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Zoledronic Acid for Canine Osteoarthritis

Clinician's Brief (Capsule)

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The bisphosphonate group is a drug class evaluated and used for its modulatory effects on bone. Bisphosphonates reduce bone resorption by acting on recruitment, activity, or life span of osteoclasts. This study investigated the effects of zoledronic acid on preservation of subchondral bone in an experimental model of cranial cruciate ligament (CrCL) disease.

The left CrCL was surgically transected in adult dogs (n = 21). Dogs were stratified into 3 equal groups: control, low-dose zoledronic acid (10 µg/kg), and high-dose zoledronic acid (25 µg/kg). Injections were given q3mo SC for 1 year. Biochemical markers of collagen synthesis and destruction, bone-specific ALP, and indicators of cartilage turnover were measured at intervals over 12 months. Animals were euthanized, and necropsies were performed after 1 year.

Zoledronic acid was found to provide chondroprotective effects on articular cartilage, quantified as a combination of macroscopic and biochemical changes on samples obtained 1 year after CrCL transection. The protective effect was identified primarily as a reduced number of cartilage lesions in the high-dose group. Effects may have been partially mediated by regulation of collagenase activity, as types I and II collagen concentrations were significantly reduced in synovial fluid from bisphosphonate-treated dogs. Osteophyte count was not affected by zoledronic acid; therefore, radiographic osteoarthritis (OA) scores did not reflect chondroprotective drug benefits.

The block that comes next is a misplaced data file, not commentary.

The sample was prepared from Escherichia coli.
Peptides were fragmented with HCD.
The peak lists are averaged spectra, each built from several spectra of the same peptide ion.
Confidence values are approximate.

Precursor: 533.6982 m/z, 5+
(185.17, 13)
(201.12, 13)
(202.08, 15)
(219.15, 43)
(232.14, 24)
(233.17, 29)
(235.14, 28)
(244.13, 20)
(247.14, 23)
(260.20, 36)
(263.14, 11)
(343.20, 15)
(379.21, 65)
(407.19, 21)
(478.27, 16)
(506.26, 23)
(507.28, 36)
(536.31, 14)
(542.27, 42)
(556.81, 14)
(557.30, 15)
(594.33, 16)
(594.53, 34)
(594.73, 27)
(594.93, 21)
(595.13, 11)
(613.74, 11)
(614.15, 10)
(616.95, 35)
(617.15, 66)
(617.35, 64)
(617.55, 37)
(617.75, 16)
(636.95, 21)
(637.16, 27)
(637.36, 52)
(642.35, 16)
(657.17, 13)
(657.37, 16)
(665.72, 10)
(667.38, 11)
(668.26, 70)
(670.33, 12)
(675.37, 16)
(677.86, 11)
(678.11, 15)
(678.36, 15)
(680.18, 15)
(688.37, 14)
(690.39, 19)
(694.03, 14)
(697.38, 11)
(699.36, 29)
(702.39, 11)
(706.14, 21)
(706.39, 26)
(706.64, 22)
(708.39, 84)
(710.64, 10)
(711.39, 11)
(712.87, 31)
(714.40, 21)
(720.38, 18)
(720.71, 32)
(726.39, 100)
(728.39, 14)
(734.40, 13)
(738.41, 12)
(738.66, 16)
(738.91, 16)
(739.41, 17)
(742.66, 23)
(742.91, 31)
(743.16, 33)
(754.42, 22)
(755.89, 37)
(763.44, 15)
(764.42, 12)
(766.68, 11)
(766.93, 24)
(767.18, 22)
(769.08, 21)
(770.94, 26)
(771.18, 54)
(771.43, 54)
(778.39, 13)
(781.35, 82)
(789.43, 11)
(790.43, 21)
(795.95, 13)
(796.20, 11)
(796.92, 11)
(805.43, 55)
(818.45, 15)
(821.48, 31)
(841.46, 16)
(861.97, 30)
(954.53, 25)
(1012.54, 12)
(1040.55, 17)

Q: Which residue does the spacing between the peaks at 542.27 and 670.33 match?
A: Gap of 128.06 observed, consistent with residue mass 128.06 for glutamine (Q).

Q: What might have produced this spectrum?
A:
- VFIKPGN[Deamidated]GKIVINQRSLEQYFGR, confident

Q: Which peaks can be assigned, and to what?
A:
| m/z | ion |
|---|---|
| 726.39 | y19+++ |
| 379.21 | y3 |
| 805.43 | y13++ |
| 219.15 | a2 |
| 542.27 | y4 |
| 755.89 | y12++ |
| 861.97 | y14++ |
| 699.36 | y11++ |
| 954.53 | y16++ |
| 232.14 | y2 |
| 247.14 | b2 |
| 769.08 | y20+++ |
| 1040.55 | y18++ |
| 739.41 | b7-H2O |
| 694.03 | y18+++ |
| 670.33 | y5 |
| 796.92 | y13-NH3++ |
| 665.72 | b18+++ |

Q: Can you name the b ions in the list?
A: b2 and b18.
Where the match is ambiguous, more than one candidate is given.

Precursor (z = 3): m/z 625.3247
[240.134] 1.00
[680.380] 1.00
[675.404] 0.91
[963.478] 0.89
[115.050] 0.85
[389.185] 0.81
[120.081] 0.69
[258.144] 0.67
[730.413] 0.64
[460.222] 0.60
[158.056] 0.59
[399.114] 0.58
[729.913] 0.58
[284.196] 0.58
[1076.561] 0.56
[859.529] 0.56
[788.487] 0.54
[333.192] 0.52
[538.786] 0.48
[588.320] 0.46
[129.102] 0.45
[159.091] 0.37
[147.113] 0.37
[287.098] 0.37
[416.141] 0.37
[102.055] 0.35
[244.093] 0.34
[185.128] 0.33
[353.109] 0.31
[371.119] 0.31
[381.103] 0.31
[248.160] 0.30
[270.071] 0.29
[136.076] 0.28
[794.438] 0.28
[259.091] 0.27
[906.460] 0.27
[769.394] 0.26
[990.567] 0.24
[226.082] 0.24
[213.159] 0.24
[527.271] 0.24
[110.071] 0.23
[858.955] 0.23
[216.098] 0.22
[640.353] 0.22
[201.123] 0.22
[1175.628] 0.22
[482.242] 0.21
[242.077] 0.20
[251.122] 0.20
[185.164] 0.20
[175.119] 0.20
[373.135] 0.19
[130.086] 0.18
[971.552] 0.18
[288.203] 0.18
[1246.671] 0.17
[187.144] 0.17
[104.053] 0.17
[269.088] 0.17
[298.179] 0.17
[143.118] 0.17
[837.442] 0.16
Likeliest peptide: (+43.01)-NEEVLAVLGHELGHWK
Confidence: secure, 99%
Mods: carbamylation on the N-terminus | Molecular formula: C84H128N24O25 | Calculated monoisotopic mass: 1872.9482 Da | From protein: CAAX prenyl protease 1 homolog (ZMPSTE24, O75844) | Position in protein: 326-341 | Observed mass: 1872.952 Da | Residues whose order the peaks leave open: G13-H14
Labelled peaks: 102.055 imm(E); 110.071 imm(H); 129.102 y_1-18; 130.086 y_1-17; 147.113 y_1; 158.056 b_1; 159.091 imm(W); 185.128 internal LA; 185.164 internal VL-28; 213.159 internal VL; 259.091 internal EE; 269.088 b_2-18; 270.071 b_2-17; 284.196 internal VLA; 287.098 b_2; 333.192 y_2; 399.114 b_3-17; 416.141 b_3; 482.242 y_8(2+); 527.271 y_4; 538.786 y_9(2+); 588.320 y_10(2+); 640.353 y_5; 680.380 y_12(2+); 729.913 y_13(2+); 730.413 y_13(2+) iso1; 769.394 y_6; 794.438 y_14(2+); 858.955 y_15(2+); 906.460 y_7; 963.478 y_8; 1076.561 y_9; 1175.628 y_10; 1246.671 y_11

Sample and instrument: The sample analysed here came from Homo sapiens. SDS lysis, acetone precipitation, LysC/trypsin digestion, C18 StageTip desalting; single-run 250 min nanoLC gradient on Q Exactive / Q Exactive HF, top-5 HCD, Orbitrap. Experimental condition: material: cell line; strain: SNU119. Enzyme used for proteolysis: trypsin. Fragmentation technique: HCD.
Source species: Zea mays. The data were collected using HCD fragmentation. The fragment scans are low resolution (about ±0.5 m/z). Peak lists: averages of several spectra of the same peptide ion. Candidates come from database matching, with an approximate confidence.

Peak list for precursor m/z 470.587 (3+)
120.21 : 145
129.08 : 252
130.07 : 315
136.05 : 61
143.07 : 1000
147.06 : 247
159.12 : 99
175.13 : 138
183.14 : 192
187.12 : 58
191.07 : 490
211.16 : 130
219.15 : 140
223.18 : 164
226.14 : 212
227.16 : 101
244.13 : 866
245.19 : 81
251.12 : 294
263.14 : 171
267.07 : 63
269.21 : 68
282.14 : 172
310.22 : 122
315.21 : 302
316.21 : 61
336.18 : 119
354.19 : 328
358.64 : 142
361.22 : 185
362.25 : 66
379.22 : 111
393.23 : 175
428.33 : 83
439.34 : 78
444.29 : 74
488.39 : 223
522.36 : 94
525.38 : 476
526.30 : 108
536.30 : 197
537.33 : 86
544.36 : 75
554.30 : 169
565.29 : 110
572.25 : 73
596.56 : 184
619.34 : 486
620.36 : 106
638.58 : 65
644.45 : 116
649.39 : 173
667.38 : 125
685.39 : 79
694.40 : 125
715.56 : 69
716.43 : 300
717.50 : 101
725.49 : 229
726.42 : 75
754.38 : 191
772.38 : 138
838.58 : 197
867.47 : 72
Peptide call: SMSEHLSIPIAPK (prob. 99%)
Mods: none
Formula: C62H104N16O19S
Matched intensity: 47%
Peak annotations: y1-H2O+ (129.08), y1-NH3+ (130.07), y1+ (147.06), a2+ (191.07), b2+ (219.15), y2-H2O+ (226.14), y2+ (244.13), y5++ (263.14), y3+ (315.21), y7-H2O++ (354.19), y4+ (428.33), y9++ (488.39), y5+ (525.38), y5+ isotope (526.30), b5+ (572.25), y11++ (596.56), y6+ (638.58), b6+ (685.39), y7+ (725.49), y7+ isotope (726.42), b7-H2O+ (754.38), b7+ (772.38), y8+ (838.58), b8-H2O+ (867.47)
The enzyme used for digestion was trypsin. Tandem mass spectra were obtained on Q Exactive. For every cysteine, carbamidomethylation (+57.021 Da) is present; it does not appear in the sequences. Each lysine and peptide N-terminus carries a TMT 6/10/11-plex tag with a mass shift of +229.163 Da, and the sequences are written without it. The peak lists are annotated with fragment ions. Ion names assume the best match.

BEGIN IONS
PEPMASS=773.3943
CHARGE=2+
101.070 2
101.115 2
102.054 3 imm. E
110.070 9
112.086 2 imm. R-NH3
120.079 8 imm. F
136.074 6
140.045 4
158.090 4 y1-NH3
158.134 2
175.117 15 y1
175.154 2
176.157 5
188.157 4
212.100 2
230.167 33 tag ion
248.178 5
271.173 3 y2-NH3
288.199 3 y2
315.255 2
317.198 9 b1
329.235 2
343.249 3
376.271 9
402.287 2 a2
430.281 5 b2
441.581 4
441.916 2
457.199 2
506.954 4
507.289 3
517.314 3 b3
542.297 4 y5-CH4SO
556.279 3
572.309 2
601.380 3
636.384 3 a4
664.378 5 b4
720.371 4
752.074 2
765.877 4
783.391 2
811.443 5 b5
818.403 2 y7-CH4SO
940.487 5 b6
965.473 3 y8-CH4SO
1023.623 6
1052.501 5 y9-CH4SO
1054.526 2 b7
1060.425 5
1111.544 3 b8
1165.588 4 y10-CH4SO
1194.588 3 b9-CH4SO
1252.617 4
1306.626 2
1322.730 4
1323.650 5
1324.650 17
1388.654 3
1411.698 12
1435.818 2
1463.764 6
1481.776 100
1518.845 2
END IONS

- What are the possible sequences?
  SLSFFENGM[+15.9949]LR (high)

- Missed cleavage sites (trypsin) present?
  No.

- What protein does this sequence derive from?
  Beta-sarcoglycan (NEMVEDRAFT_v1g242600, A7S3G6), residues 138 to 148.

Supported in part by a grant from Novartis Animal Health


Zoledronic acid (zoledronate) is a newer-generation bisphosphonate that is expensive, but safe and relatively easy to use. The drug is under investigation as a palliative measure in dogs with appendicular osteosarcoma that are not candidates for limb amputation1,2 and is anecdotally given as an adjunctive measure to patients undergoing CyberKnife radiation as a limb-sparing procedure. Based on study results, zoledronic acid may also be useful in OA cases. Because the chondroprotective effects supposedly took months to occur and the experimental model was an acute insult (no prior history of OA), it is unclear which animals with OA would benefit from the treatment (eg, the dog with CrCL rupture undergoing surgery or the 12-year-old Labrador retriever with multifocal OA and joint derangement). It is also unclear whether the drug provided pain relief or improved joint function. Zoledronate has been shown to cause osteomalacia of the jaw with chronic use in humans with cancer, so further studies regarding long-term use are warranted in animals.—Heather Troyer, DVM, DABVP, CVA


Chondroprotective effects of zoledronic acid on articular cartilage in dogs with experimentally induced osteoarthritis. Dearmin MG, Trumble TN, García AP, et al. AM J VET RES 75:329-337, 2014.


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